Now, let the names begin.
If you thought the parade of athletes was long, you should have seen the stand of VIPs.
Never have so many heads of state and government turned up for an Olympic inaugural: 32 by official count. On an incendiary and historic Saturday night, they flanked the velvet Spanish royal box with eminence. They were by turns impressed and imposing, a static counterpoint to the free-style fiesta on the field below.
There were kings and sheikhs; presidents, an emperor's son, princes galore. Field-tested democrats from continents rich and poor, a polished bishop, a quiet African revolutionary and a bearded Caribbean dictator.
Why had they come? As national representatives, foremost. But who among them would object to an instant of reflected glory as the camera flashed from marching young people to their national leader? Even Fidel Castro was seen to smile as a Cuban delegation took center stage.
They came for a good time. And they surrendered to the excitement and pride of that Olympic moment when all countries are equally great.
Maybe it was the light that made it look as though Mexican President Carlos Salinas, on his feet and clapping hard, also was blinking too fast as his jaunty, chanting countrymen filed by.
But there was no hiding the prideful tears of a princess sister as Spain's Prince Felipe de Borbon climaxed the parade at the red and gold head of the host delegation.
Nelson Mandela, head of the African National Congress who had heard accounts of so many Olympics through prison bars, watched this one begin from a seat not far from King Juan Carlos and Queen Sofia of Spain and International Olympic Committee President Juan Antonio Samaranch, home in triumph to his native Barcelona.
"It is not important whether the person carrying the flag is black or white. I hope that when our athletes parade in the opening ceremony, they will get one of the loudest ovations," Mandela said on a visit to the Olympic Village earlier Saturday.
When South Africa's integrated team marched into the arena as darkness fell, Jan Tau, a black man, carried the flag. The stadium rang with cheers.
Spain ensured a good VIP turnout for the opening by scheduling a two-day summit of Ibero-American nations in Madrid on Olympic eve.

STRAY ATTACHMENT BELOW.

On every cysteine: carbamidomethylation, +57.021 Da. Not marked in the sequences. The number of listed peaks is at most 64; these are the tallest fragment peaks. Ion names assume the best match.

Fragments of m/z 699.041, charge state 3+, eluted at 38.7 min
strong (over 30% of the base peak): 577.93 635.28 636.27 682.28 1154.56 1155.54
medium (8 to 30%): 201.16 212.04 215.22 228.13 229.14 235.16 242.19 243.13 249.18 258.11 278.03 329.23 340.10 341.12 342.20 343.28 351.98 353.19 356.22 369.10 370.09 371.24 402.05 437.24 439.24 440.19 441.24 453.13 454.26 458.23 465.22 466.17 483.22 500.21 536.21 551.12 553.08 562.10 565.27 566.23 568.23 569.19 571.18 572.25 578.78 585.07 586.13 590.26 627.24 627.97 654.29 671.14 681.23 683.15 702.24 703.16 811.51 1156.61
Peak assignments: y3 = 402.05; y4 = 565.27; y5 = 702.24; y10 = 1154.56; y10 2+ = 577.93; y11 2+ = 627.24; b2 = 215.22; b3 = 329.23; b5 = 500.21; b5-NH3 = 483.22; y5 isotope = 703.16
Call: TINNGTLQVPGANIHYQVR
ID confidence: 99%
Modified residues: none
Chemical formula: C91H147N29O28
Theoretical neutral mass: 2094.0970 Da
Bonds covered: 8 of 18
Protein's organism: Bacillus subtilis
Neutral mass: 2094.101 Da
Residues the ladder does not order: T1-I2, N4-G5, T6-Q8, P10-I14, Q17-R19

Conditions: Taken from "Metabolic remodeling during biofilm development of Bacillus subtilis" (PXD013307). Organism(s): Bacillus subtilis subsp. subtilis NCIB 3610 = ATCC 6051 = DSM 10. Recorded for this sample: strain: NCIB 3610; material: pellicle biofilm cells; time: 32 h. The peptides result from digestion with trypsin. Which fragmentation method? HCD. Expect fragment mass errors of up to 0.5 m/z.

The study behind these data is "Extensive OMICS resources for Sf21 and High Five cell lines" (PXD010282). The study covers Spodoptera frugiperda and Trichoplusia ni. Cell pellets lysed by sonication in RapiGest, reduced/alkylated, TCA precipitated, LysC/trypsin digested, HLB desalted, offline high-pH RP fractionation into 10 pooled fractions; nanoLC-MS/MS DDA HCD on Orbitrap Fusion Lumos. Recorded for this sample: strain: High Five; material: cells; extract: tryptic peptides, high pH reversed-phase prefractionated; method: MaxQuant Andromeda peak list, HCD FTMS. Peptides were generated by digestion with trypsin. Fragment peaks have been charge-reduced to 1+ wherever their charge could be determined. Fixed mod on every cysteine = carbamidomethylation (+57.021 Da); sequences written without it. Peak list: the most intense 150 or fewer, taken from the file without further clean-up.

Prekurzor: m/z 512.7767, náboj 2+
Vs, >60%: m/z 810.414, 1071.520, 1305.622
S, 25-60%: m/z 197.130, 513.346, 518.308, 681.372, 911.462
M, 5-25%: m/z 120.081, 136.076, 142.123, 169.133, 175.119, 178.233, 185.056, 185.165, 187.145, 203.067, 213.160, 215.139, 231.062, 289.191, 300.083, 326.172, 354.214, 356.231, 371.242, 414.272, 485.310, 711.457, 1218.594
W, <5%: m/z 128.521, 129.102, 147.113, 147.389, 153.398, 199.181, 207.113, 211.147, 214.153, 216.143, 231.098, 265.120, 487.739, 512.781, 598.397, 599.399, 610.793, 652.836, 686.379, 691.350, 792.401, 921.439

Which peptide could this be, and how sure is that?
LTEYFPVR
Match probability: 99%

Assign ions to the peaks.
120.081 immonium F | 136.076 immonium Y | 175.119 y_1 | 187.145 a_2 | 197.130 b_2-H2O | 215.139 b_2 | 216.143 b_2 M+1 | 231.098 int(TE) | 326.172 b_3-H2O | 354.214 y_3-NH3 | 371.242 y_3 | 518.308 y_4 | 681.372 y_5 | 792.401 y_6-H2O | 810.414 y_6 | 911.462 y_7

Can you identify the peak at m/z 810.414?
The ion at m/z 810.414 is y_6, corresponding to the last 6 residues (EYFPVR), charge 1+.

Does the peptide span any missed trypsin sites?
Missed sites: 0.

The summit ended Friday night, and on Saturday Spain shuttled the participants to the show in Barcelona. So is it that most of the presidents at the ceremony were Central and South American.
In one well-guarded VIP section, Castro, in his comandante's uniform, sat with summit confreres from Costa Rica, El Salvador, Ecuador, Bolivia, Argentina, Brazil and Chile. Mixed among the New Worlders was President Francois Mitterand of France and the presidents of Germany, Estonia and Hungary.
Mexico's Salinas sat in a cosmopolitan section with the 300-pound president of the Italian senate, the Catholic archbishop who is co-prince of the mountain enclave of Andorra, the presidents of Honduras, Panama, Uruguay, Nicaragua and Paraguay, the king of Malaysia and the president of the European parliament. The Duke and Duchess of Luxembourg applauded with royal aplomb as their nation's nine athletes passed in review.
Royal watchers focused on a VIP box that featured two Spanish princes and princes from Japan, Thailand, Belgium and Luxembourg, together with the Sheikh of Qatar, the president of the European Community, the vice prime minister of divorcing Czechoslovakia, and the vice president of Iran. Britain's Princess Anne cheered her countrymen on at a lunch for which she dressed in the team's uniform.
The VIPs were a diverse bunch, but some instincts are international: once the parade of athletes was over, many of them slipped away to beat the traffic.
The United States sent no official but didn't really need to. Parade-stopping Magic Johnson and his NBA friends down on the field drew more attention and more cheers than the other foreign VIPs put together.